What is the importance of taking a break from work due to depression?

In this blog, we will explore the topic of taking a break from work due to Depression, and also cover other topics like can work lead to depression, signs of depression from work, why it is important to take a break, how to take a break, and also answer frequently asked questions. 

What is the importance of taking a break from work due to depression?

It is extremely important for you to take a break from work when you are suffering from depression as depression can suck out all the energy from you, make you feel tired all day, make you procrastinate, make you feel demotivated, etc., which are all going to make you feel worse and affect your daily functioning and work.

We live in a fast-paced world where everything is a competition. Success is measured by the number of hours you stay awake, how quick you can meet deadlines, and your ability to maintain a perfect work-life balance. However, the stresses of everyday life keep us on our toes.

We do pay attention to our physical health. We exercise, run, or join yoga clubs etc. to be physically fit. This is because we directly link physical fitness to increased work productivity. 

However, when it comes to mental health we follow a breakdown mentality. We will continue to work day and night, ignoring all the warning signs of our depleting mental health till the time we reach the burnout stage. 

In other words, we won’t ask for an air tube till the time the water is above head level. But with the progressing world and the ever-increasing awareness about mental health, it is important that we also rethink our approach.

Can work lead to depression?

While work may not cause depression, the work environment plays a very important role in determining the mental state of an employee. Bad working conditions can worsen the symptoms of people who already have depression.

“Any workplace or occupation could be a potential cause or contributing factor for depression, depending on the level of stress and available assistance at the workplace,” said Rashmi Parmar, MD, a psychiatrist at Community Psychiatry.

According to World Health Organisation(WHO), an unpleasant working environment can lead to:

●      Deterioration in physical and mental health

●      Increase in taking leaves

●      Decrease in productivity

●      Substance abuse, for example, addiction to cigarettes or alcohol

In America, depression is among the top three problems faced by the working population. Early detection and awareness are crucial in the case of workplace depression.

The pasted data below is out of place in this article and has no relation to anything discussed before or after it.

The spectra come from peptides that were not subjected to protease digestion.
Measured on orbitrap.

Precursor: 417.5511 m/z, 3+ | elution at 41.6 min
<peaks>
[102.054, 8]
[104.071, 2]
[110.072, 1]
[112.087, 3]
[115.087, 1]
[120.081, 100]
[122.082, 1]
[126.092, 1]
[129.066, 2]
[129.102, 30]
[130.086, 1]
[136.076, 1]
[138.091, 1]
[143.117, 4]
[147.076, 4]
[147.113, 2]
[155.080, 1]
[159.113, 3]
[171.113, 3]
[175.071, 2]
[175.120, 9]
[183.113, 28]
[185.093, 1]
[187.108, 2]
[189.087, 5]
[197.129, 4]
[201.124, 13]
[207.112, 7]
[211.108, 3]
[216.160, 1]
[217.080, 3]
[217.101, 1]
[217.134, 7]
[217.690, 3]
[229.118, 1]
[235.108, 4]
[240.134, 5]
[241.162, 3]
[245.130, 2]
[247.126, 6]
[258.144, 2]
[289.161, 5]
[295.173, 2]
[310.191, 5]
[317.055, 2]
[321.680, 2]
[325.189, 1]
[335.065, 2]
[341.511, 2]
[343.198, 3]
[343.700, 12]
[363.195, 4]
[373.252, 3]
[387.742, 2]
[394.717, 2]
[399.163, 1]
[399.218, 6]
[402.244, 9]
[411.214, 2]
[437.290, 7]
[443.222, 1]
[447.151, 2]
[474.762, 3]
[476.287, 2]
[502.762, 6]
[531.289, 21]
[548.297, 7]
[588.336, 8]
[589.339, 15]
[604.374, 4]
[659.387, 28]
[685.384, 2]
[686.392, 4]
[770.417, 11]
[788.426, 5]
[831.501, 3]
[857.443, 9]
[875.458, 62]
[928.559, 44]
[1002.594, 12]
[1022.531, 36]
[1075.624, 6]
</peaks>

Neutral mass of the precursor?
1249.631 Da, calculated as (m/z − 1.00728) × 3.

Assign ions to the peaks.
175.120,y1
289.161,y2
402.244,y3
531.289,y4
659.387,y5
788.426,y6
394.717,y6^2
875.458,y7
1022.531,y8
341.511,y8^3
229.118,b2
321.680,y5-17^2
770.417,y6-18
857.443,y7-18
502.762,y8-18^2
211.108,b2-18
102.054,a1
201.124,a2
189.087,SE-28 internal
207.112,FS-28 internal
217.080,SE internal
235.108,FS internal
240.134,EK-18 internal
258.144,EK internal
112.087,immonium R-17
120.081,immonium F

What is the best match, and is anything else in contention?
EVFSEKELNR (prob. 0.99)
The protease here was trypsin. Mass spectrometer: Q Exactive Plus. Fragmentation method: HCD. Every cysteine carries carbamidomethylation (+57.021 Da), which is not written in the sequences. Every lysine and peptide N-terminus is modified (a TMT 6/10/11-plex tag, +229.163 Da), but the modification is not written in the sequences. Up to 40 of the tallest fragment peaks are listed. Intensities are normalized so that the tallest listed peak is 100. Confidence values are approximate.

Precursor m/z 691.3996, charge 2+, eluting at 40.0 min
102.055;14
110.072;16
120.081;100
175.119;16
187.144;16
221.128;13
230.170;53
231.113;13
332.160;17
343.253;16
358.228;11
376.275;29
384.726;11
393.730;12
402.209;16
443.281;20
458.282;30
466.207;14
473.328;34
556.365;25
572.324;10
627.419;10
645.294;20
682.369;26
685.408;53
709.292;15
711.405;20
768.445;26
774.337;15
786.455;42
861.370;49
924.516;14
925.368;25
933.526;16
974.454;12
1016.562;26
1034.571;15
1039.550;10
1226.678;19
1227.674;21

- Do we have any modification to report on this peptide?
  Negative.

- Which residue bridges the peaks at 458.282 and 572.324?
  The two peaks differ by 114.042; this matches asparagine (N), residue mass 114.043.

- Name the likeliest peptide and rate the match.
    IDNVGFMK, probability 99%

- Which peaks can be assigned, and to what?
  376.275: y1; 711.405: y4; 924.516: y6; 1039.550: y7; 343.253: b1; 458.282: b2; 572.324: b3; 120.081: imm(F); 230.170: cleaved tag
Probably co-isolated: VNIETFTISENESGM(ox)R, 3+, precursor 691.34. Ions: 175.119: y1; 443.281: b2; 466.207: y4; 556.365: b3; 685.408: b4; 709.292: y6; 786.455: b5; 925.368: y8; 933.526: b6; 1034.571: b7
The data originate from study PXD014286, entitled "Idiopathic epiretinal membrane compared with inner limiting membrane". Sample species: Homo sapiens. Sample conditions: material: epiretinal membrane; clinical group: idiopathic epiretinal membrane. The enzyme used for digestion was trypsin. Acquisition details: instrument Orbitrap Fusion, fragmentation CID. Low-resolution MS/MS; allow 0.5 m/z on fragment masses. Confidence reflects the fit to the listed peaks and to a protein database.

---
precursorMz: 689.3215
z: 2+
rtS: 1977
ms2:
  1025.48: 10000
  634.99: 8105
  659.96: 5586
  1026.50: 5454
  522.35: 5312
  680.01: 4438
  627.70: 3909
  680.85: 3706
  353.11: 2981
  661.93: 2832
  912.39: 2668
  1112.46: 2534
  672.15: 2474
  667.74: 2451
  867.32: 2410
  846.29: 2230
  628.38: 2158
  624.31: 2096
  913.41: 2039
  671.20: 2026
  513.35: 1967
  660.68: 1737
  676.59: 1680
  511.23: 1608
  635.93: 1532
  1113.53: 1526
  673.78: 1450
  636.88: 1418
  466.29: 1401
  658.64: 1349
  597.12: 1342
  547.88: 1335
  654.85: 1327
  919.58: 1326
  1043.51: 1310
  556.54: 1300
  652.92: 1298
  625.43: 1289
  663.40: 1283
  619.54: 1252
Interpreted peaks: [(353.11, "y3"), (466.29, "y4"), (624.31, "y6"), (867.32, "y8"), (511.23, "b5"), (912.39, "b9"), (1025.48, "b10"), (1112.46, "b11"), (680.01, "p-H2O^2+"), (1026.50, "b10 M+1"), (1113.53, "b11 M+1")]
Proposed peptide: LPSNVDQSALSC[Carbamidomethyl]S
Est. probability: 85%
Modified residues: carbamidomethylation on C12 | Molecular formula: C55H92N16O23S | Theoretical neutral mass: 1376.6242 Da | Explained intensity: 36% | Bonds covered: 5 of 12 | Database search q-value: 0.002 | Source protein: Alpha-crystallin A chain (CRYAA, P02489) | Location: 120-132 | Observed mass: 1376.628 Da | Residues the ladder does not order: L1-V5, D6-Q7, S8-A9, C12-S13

Depression is a complicated disorder with a wide range of thoughts, feelings, and behaviour that may affect anyone or everyone. When we consider someone battling with depression due to work, a variety of job and non-work-related causes may be at play. We need to understand these causes and signs in order to provide timely help to the person.

What are the signs of depression from work?

We all at one point or another feel stressed at work. Today’s world is competitive and it’s true that we can’t just take a break or quit every time we feel stressed or depressed. Here are some signs that can help you to figure out if it is the right time for you to take a break.

  • Feeling restless

One big sign that you are overworked is seen in your inability to relax. You quickly jump from one project to another without taking any break. Even if you don’t have a project at hand, your mind keeps wandering. This can make it hard for you to regain your energy when you actually require it.

  • Inability to sleep

The first thing you lose when you are extremely stressed is your ability to sleep at sound hours. You will keep working on a project late at night or even wake up at odd hours to complete pending assignments. It will be almost impossible for you to go back to sleep because your mind is not at peace.

There are also chances that you may be suffering from insomnia if:

  • For at least three months, you’ve had sleep difficulties at least three evenings a week.
  • Your sleep problems are causing you significant distress or impairing your ability to operate.
  • Changes in eating habits

When you’re stressed your eating patterns start to differ. You may start eating less or skipping meals because you are too busy with work. Some people also indulge in binge-eating when stressed, that is, they eat more amount of food than they usually do. Both scenarios are unhealthy for your mental health.

  • Lack of motivation